Romanism – Conclusion

What truths do we find in Romanism and how do we apply them? (continued)


4. Church tradition is important in understanding our faith, growing our faith, and expanding our understanding of the Scriptures.

While they are not in any way an authority or replacement for the Holy Scriptures themselves, the creeds, confessions, catechisms, and declarations given by various councils throughout the church age have been and should continue to be revered as important. While it is necessary to check them all against Scripture for truth and accuracy, it is important to recognize the work of those in the faith that have gone before us in order to defend the faith and to declare the truth of the word of God.

Many of these “traditional items” share the results of countless hours of study and reveal the truth of Scriptures harmoniously spread throughout the Bible into individual statements and declarations. They do not take away from the Scriptures or take authority over the Scriptures, but they do help in clarifying the position in which one stands when they claim to be “a Christian”. However, many Christians today don’t know the context of most of these creeds, confessions, catechisms, or declarations.  It is something that is truly missing in our discipleship process in the Church today.

Maybe the most important reason these items should be considered essential to our walk as believers and to our discipleship process is to battle the extremely opposite position from that of the RCC’s position of papal interpretation. That is the position of “my bible and me” and the misunderstanding of the idea of the “priesthood of all believers.” Both can have major issues if not properly corralled into healthy understanding and wisdom from the scriptures.

The “my Bible and me” approach to studying and understanding Scripture is obviously contrary to the teaching we find in the word of God. It goes against the necessity that the Scriptures place on us to teach and preach and admonish one another in the word. The confessions, creeds, catechisms, and councils help us recognize how the Scriptures have been understood historically to help guide us in rightly dividing the word.

The “priesthood of all believers” has been understood throughout history in the Church and the Scriptures alike to be a calling out of those claiming to have faith to be in service to the Church, to the Scriptures, and to the lost. This is evidenced in the way we are to intercede for one another with prayer, teach and preach the word of God to one another for growth and discipleship, and proclaiming the Gospel of Christ to a lost and dying world for salvation and bringing into the fold and submission to God.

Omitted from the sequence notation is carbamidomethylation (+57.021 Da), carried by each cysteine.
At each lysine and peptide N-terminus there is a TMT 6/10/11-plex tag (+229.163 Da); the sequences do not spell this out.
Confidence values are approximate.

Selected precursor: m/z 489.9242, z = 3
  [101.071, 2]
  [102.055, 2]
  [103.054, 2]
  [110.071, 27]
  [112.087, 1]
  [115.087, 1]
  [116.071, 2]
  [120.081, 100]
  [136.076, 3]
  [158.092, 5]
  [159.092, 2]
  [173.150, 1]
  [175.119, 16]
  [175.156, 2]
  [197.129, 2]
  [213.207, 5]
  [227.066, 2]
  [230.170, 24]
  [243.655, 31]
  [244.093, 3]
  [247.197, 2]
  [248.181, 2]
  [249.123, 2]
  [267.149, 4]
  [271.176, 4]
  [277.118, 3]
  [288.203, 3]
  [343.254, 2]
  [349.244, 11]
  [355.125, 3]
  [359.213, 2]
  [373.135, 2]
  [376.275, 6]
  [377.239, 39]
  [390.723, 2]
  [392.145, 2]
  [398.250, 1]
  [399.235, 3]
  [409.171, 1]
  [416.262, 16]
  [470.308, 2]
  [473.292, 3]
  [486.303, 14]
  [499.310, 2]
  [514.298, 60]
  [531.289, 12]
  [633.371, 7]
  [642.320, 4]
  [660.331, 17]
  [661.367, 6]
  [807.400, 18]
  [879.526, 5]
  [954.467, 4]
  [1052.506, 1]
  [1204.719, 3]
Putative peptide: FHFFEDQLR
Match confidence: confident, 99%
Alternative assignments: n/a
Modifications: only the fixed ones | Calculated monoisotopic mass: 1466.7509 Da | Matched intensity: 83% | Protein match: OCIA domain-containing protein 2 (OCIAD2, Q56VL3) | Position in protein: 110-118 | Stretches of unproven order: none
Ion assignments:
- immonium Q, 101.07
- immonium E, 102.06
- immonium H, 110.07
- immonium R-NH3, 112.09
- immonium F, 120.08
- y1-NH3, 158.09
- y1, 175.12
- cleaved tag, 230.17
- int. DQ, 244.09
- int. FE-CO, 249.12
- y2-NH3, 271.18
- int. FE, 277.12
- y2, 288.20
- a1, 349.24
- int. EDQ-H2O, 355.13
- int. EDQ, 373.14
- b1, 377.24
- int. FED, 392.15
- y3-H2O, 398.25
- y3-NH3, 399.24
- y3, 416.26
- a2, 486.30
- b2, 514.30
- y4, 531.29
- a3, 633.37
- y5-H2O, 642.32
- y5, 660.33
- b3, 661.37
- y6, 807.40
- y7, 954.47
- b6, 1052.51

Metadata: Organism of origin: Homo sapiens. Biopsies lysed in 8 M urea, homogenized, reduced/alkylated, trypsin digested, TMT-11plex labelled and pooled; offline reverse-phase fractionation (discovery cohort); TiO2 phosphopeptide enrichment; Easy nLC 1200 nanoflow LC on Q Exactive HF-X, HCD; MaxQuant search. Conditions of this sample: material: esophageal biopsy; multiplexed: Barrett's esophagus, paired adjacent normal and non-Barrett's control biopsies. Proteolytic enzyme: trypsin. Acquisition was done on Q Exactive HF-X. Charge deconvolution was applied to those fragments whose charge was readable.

The “priesthood of all believers” is not and was never intended to be understood as a position of authority or individualism of believers.  It was always meant as a plurality of believers under and serving the priesthood of our one true High Priest and Savior Yeshua. It was also never intended as a positional reckoning for which to argue the authority of church leaders set over us.

5. There is a standard concerning the word of God. However, that is not determined by church authority, rather, it is determined by the original texts which God inspired.

We need to set aside the idea that we have the authority to determine which Bible another can read and only take a stance against versions or translations which are known and proven to pervert and distort the truth of the word of God. While we can have preference for which translation we read, we do not have the right to condemn or authorize any translation of the Scriptures. Only the original texts (or copies thereof) can determine the accuracy of truth concerning any book claiming to be God’s word.  If it is aligned with the original, it is a valid text. If it violates the original in any way, it should be viewed as heresy and declared as such.


  1. In what ways can we recognize flaws in how Romanism views the Bible?
  1. How can we reveal truth to those who follow Romanism?
  1. In what ways do we find ourselves following or not following Romanism?
  1. How do we balance submission to the authority of the local church and submission to the authority of the Scriptures? 
  1. What confessions, creeds, catechisms, and councils are you familiar with? What ways can we better use our church history to positively affect our understanding of Scripture and strengthen our faith?



There are several other topics we could discuss concerning the RCC and its theology, organization, and operation of the church which directly oppose the truth of God’s word. We could discuss papal tradition and authority, apostolic succession, veneration of the saints, a multitude of issues with Mary mother of Jesus, penance, purgatory, transubstantiation, faith plus works salvation, indulgences, and a continued list about a mile long.  These and many other issues with the RCC are found in the Catechism of the Catholic Church which is trained and engrained in members at as early an age as possible. However, addressing all these points is not the purpose of this study. So, we will end our discussion here concerning this topic as we have achieved our goal of addressing the issues of Romanism and its view of the Scriptures.

Categories Romanism, Uncategorized, Views of the Bible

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